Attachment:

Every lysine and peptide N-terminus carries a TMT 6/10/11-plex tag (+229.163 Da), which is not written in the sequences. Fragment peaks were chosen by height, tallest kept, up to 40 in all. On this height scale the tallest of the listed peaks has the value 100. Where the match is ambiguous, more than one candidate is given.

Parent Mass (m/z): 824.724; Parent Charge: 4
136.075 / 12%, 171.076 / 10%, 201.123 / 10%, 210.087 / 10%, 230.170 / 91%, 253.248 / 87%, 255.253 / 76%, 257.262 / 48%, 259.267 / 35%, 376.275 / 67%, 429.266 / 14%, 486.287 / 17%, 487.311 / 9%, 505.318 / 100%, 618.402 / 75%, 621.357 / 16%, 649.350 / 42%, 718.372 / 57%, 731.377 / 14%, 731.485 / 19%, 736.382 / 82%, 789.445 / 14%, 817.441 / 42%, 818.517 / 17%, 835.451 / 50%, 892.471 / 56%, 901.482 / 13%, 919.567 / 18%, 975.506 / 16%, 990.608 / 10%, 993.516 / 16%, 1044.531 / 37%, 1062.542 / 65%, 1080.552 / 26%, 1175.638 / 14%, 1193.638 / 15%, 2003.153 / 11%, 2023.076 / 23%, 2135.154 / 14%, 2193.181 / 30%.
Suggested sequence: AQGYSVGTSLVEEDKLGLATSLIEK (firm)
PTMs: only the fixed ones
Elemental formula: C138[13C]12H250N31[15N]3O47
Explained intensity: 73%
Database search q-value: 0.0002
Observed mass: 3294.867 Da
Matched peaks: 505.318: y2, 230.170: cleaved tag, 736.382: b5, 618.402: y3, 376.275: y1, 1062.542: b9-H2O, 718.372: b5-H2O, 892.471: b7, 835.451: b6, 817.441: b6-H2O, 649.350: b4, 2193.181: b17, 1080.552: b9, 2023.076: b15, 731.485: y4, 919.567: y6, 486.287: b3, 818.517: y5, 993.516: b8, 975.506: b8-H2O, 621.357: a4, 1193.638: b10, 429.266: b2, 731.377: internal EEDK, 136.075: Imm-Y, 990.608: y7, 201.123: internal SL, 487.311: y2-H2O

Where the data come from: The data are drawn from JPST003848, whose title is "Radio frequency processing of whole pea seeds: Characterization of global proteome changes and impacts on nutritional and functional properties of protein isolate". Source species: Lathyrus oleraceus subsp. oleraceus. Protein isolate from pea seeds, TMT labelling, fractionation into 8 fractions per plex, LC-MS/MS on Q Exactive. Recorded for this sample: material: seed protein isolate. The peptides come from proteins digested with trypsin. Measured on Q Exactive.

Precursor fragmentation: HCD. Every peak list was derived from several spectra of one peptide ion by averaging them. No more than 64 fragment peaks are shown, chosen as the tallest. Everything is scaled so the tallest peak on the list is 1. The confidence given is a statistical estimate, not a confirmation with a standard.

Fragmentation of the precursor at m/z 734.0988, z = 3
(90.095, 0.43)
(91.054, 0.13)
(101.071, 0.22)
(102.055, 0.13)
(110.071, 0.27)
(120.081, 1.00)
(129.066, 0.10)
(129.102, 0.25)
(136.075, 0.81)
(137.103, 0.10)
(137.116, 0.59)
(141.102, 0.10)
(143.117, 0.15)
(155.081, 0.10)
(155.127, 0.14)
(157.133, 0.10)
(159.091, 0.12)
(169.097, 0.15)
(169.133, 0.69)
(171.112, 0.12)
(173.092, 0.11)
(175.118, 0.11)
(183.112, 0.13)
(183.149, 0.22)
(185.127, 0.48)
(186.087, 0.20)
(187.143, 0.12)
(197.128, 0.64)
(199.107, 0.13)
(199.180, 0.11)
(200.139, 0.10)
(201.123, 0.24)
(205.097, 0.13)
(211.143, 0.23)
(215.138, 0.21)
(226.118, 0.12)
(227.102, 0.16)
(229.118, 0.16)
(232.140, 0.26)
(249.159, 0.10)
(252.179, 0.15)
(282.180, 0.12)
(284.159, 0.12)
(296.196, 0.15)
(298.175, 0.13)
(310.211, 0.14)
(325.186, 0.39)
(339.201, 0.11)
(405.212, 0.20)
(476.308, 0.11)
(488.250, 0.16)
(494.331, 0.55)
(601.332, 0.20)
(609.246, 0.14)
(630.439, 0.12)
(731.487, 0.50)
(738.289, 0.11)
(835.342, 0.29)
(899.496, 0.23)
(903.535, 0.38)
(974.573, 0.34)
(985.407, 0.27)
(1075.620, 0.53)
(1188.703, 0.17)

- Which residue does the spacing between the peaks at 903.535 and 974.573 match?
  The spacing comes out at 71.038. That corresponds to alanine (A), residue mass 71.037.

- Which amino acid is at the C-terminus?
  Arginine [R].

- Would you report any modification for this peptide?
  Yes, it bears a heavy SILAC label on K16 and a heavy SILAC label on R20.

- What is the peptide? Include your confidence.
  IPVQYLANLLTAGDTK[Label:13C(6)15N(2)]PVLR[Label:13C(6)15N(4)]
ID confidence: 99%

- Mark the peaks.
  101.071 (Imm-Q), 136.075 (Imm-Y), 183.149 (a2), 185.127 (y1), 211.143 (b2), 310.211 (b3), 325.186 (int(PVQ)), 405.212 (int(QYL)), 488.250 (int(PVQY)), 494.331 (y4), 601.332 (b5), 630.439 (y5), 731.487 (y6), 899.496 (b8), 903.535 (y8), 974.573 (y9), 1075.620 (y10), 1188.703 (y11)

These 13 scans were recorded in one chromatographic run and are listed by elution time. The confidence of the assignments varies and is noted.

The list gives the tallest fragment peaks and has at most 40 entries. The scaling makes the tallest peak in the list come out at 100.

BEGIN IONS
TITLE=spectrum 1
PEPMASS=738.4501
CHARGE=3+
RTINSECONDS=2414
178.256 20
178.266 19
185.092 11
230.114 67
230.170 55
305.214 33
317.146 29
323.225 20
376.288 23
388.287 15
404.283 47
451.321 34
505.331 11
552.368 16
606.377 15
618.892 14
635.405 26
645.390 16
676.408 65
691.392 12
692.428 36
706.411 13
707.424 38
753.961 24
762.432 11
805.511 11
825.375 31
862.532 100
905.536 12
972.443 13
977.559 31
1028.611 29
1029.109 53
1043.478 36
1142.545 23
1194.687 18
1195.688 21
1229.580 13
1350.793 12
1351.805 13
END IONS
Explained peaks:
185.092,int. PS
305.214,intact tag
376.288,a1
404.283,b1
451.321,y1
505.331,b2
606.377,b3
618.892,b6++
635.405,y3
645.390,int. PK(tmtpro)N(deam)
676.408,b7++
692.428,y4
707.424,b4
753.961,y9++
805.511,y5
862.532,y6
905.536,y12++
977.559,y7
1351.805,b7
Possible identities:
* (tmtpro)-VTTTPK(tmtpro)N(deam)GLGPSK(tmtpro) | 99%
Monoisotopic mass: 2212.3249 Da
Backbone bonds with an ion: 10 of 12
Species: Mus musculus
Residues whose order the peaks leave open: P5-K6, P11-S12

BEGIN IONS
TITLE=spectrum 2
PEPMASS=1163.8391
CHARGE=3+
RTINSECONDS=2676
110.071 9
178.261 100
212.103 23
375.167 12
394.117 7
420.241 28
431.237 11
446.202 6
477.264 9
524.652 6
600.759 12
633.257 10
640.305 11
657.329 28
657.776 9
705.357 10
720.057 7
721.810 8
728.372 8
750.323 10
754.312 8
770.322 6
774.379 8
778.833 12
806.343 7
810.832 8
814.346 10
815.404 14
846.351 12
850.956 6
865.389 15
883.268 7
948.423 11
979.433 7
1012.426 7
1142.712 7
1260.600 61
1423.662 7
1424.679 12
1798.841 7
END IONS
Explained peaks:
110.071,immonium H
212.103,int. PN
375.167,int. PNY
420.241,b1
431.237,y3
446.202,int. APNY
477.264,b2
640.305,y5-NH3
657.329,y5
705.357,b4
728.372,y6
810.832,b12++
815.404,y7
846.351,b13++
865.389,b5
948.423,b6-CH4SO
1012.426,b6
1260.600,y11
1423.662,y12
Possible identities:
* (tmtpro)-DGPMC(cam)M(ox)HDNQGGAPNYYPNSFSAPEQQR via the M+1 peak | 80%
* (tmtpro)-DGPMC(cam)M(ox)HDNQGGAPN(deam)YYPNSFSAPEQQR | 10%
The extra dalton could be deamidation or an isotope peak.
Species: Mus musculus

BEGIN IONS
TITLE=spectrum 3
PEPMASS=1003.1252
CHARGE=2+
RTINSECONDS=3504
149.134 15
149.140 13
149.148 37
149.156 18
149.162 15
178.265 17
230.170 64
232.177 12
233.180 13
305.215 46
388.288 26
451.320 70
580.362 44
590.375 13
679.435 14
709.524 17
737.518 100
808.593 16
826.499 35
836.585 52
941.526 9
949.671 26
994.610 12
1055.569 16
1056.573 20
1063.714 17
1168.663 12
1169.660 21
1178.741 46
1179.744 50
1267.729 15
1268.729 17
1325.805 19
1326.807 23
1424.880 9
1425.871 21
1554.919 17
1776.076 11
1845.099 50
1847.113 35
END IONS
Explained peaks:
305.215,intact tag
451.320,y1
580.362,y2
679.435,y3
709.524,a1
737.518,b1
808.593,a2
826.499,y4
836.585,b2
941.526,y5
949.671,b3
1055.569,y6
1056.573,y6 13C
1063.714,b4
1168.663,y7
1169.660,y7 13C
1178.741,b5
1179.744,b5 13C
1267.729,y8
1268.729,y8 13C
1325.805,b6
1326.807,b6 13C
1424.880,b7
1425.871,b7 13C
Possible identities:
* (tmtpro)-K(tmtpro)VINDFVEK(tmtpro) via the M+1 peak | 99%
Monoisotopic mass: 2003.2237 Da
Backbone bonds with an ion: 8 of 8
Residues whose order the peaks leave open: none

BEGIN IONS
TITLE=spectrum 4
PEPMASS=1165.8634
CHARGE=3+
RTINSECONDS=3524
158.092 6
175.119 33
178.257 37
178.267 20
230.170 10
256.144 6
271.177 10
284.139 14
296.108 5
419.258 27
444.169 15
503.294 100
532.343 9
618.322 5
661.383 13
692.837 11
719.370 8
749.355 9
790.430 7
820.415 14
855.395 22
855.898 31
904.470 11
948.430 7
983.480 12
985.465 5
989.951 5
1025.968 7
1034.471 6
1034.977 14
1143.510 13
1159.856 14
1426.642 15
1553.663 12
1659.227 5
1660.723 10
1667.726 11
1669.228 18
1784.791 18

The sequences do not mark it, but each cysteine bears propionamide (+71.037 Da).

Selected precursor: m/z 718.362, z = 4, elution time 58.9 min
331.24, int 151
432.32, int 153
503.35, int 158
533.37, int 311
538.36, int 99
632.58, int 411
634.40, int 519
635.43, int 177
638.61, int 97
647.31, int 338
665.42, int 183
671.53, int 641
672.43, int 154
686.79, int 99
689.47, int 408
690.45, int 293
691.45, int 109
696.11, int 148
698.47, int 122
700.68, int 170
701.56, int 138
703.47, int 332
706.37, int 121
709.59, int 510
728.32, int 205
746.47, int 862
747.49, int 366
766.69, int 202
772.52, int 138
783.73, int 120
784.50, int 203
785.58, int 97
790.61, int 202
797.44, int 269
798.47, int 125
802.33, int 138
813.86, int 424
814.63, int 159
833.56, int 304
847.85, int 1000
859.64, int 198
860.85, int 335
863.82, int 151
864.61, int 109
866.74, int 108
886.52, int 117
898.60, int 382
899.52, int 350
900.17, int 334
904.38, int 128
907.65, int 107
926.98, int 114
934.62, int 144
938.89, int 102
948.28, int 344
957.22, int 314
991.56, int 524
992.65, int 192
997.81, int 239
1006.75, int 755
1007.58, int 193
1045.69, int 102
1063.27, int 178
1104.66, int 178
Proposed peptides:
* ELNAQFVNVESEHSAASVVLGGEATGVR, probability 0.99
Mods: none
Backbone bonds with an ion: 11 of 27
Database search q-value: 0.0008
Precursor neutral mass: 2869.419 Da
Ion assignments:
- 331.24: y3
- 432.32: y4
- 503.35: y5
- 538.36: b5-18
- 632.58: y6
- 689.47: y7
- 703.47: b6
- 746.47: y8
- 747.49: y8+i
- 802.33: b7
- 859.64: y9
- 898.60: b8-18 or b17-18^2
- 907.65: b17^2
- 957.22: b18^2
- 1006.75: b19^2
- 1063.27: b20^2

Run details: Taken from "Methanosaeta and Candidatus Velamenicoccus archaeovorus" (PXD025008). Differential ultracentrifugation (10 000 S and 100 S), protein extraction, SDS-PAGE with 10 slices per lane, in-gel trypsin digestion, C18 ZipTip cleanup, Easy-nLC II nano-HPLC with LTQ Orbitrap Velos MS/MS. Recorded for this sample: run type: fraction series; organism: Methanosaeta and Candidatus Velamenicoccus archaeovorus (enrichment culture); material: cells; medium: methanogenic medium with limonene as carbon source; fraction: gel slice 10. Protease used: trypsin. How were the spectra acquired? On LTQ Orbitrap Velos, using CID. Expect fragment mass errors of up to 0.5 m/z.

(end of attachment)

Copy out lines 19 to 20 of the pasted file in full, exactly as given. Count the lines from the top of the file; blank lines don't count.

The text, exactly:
(120.081, 1.00)
(129.066, 0.10)